Facial-recognition software is increasingly being used to track individuals without their permission.Credit: David McNew/AFP/Getty China wants to be the world's leader in artificial intelligence (AI) by 2030. The United States has a strategic plan to retain the top spot, and, by some measures, already leads in influential papers, hardware and AI talent. Other wealthy nations are also jockeying for a place in the world AI league. A kind of AI arms race is under way, and governments and corporations are pouring eye-watering sums into research and development. The prize, and it's a big one, is that AI is forecast to add around US$15 trillion to the world economy by 2030 -- more than four times the 2017 gross domestic product of Germany.
Top nations like Germany, Singapore and South Korea have adopted AI and robotics into the healthcare sector. Korea is the leading nation for AI adoption followed by Singapore, China and Taiwan according to an ITIF report. Healthcare systems around the world, notably the UK's National Health Service, have already engaged the use of AI health assistant programs to modify the clinical process with the help of applications and programs to give their patients information as well as facilitate meetings with clinicians. An Indian software company Sigtuple, created an AI- based telepathology system that automates their smart microscopes to take pictures and upload on cloud. This allows efficiency among pathologists for their diagnosis.
The innovative power of the German capital in the area of AI is not only noticeable in the high-profile areas of business intelligence and process management, but is also demonstrated by the excellent work of the AI companies which deal intensively with intelligent health and represent about 10 per cent of the Berlin AI ecosystem. AI systems from Berlin are used in a variety of ways: they help in the diagnosis and data analysis of specific disease patterns, but are also used in operation planning and in supporting the internal processes of hospitals. Apps for intelligent data recording and analysis in the field of prevention are being developed in the context of fitness and health. Chatbots, i.e. systems with which people can communicate in natural language, also accompany patients during the healing process. A number of start-ups in Berlin are pushing the boundaries of traditional healthcare with innovative solutions which could also break new ground on the international stage - always at the interface between business and research.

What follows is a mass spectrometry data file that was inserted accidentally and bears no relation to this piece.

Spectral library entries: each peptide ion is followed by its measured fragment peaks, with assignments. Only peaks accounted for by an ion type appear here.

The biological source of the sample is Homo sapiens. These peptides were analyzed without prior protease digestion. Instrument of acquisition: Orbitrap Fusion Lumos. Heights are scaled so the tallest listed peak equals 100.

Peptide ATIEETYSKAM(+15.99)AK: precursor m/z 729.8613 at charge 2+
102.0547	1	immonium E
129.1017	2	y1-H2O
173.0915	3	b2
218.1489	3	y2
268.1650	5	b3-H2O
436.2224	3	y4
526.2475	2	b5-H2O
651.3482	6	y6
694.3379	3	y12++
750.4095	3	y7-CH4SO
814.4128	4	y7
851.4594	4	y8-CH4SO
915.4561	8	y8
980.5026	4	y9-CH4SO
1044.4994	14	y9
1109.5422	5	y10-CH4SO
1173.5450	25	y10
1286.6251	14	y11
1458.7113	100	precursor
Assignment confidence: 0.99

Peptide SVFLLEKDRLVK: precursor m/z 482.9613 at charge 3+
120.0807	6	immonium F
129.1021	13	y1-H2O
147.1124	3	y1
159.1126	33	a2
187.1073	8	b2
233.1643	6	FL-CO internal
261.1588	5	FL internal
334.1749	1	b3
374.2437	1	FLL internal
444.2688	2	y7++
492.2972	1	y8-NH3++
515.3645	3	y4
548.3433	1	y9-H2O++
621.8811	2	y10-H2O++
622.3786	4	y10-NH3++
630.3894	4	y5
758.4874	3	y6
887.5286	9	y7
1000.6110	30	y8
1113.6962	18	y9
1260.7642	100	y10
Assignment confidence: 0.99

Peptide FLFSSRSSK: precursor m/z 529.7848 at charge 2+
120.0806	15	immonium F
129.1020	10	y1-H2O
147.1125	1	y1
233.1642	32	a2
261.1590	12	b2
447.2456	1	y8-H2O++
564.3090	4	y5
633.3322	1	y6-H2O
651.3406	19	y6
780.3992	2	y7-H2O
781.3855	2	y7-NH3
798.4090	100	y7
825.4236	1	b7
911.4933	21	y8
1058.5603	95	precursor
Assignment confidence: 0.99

Proteins are biological high-performance machines. They can be found in every cell and play an important role in human blood coagulation or as main constituents of hairs or muscles. The function of these molecular tools is obvious from their structure. Researchers of Karlsruhe Institute of Technology (KIT) have now developed a new method to predict this protein structure with the help of artificial intelligence. This is very difficult to detect, the experiments needed for this purpose are expensive and complex.
Charles Brayne is EY's UK Chief Tax Innovation Officer and Partner and has a dual role. On the one hand, he works with clients to help them adopt new tax technologies and on the other, he oversees the implementation of AI technologies within EY's own tax business. Meanwhile, as EY's UK Chief Tax Data Scientist, Harvey Lewis works directly with tax and law professionals to create and deliver new AI tools and applications, as well as provide strategic oversight for their automation projects. In this keynote, Charles and Harvey discuss EY's lessons from implementing AI within their own organisation. With flagship shows in San Francisco, London, New York, Munich, Hong Kong, Singapore, and Cape Town, 2019 will see over 30,000 delegates from businesses globally joining the AI revolution through The AI Summit events.